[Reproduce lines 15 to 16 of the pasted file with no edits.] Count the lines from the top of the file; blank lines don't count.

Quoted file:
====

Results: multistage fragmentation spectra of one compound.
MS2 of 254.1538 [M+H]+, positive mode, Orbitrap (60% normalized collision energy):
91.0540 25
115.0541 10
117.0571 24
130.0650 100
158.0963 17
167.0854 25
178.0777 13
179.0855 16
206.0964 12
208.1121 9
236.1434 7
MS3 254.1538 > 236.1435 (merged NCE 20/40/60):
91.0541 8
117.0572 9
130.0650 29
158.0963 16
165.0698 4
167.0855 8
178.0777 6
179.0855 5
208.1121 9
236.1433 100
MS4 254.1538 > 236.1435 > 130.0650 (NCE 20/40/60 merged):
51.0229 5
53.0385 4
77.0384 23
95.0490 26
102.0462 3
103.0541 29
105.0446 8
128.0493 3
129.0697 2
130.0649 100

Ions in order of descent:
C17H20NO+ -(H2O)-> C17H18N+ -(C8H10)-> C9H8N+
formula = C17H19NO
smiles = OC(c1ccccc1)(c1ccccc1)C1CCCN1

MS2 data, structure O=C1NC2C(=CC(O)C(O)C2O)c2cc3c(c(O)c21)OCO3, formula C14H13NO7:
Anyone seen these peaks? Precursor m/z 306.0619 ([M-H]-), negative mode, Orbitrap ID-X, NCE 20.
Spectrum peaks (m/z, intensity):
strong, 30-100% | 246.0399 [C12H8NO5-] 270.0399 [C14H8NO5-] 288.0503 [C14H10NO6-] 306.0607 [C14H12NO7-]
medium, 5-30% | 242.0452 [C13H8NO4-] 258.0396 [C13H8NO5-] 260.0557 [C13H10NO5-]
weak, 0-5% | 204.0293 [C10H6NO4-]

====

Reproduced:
91.0541 8
117.0572 9